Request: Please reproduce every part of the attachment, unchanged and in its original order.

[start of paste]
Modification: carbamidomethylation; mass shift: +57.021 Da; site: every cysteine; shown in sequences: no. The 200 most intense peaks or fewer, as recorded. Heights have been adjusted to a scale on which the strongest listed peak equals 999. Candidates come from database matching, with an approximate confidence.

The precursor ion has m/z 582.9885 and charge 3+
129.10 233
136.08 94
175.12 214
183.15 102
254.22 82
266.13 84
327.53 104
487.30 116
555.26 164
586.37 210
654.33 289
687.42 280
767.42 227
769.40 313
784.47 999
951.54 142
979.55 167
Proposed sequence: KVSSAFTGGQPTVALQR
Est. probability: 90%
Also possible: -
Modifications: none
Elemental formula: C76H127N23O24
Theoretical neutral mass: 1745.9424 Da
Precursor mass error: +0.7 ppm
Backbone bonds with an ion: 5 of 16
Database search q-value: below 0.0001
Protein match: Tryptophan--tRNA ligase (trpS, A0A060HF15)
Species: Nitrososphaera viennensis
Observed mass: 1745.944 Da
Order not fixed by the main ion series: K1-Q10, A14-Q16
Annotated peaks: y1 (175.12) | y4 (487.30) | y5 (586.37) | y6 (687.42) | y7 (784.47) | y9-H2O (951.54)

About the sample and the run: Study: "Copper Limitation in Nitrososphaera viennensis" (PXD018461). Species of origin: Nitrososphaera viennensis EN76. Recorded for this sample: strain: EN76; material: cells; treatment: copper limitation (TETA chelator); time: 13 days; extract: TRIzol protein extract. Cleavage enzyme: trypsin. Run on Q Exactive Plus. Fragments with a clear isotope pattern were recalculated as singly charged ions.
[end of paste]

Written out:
Modification: carbamidomethylation; mass shift: +57.021 Da; site: every cysteine; shown in sequences: no. The 200 most intense peaks or fewer, as recorded. Heights have been adjusted to a scale on which the strongest listed peak equals 999. Candidates come from database matching, with an approximate confidence.

The precursor ion has m/z 582.9885 and charge 3+
129.10 233
136.08 94
175.12 214
183.15 102
254.22 82
266.13 84
327.53 104
487.30 116
555.26 164
586.37 210
654.33 289
687.42 280
767.42 227
769.40 313
784.47 999
951.54 142
979.55 167
Proposed sequence: KVSSAFTGGQPTVALQR
Est. probability: 90%
Also possible: -
Modifications: none
Elemental formula: C76H127N23O24
Theoretical neutral mass: 1745.9424 Da
Precursor mass error: +0.7 ppm
Backbone bonds with an ion: 5 of 16
Database search q-value: below 0.0001
Protein match: Tryptophan--tRNA ligase (trpS, A0A060HF15)
Species: Nitrososphaera viennensis
Observed mass: 1745.944 Da
Order not fixed by the main ion series: K1-Q10, A14-Q16
Annotated peaks: y1 (175.12) | y4 (487.30) | y5 (586.37) | y6 (687.42) | y7 (784.47) | y9-H2O (951.54)

About the sample and the run: Study: "Copper Limitation in Nitrososphaera viennensis" (PXD018461). Species of origin: Nitrososphaera viennensis EN76. Recorded for this sample: strain: EN76; material: cells; treatment: copper limitation (TETA chelator); time: 13 days; extract: TRIzol protein extract. Cleavage enzyme: trypsin. Run on Q Exactive Plus. Fragments with a clear isotope pattern were recalculated as singly charged ions.